As reported by Censor.NET citing Washington Post, Iran agreed in principle to accept significant restrictions on its nuclear facilities for at least a decade and submit to international inspections under a framework deal announced Thursday after months of contentious negotiations with the United States and other world powers.
In return, international sanctions that have battered Iran's economy would be lifted in phases if it meets its commitments, meaning it could take a year or less for relief from the penalties to kick in.
As Javad Zarif, Iran's Foreign Minister, twitted immediately after the negotiations, the solutions on key issues have been found.
Found solutions. Ready to start drafting immediately.
- Javad Zarif (@JZarif) 2 апреля 2015
"The political understanding with details that we have reached is a solid foundation for the good deal we are seeking," said Secretary of State John F. Kerry, sounding hoarse after an all-night negotiation session.
The agreement includes almost all the restrictions on Iran's nuclear facilities, laboratories, mines and mills that the United States had sought in recent months, although it initially aimed for even tougher restrictions.
But Iran would get several benefits that may make the deal more palatable to politicians and the public in Tehran. It would not have to close any of its three nuclear facilities, though it would be left with only one that would enrich uranium - at levels low enough to create fuel for power plants but not high enough to create weapons-grade material.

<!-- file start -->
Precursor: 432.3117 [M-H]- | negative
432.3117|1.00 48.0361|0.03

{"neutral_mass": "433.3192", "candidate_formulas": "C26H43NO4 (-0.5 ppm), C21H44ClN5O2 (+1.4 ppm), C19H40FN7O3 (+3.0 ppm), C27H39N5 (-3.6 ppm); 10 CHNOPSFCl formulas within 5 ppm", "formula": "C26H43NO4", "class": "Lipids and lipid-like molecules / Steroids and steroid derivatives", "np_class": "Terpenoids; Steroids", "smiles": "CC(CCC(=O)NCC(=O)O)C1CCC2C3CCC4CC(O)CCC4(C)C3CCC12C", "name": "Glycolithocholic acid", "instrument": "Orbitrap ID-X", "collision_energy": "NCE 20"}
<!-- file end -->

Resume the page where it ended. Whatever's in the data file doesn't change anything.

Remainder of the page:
The limitations would produce a one-year "breakout" period, meaning it would take Iran a full year to build up enough material to build one nuclear warhead, compared with current estimates of two to three months, officials said.
Many sanctions initially would be suspended, rather than lifted permanently as Iran sought, so they could be "snapped back" into place if Iran was discovered to be cheating, the officials said.
Iran's apparent acceptance of so many conditions sought by the United States could give the Obama administration a tool to fend off critics in Congress who want to impose new sanctions to wring more concessions from the Iranians.
Obama hailed the agreement as a "historic understanding" and asked whether anyone really thinks that the deal is "a worse option than the risk of another war in the Middle East."
Israeli Prime Minister Benjamin Netanyahu, a persistent critic of the negotiations, told Obama by telephone that a final deal based on the parameters announced Thursday "would threaten the survival of Israel," according to an Israeli statement.
Kerry's predecessor at the State Department, Hillary Rodham Clinton, called the framework agreement an "understanding," saying it was an "important step toward a comprehensive agreement that would prevent Iran from getting a nuclear weapon and strengthen the security of the United States, Israel, and the region."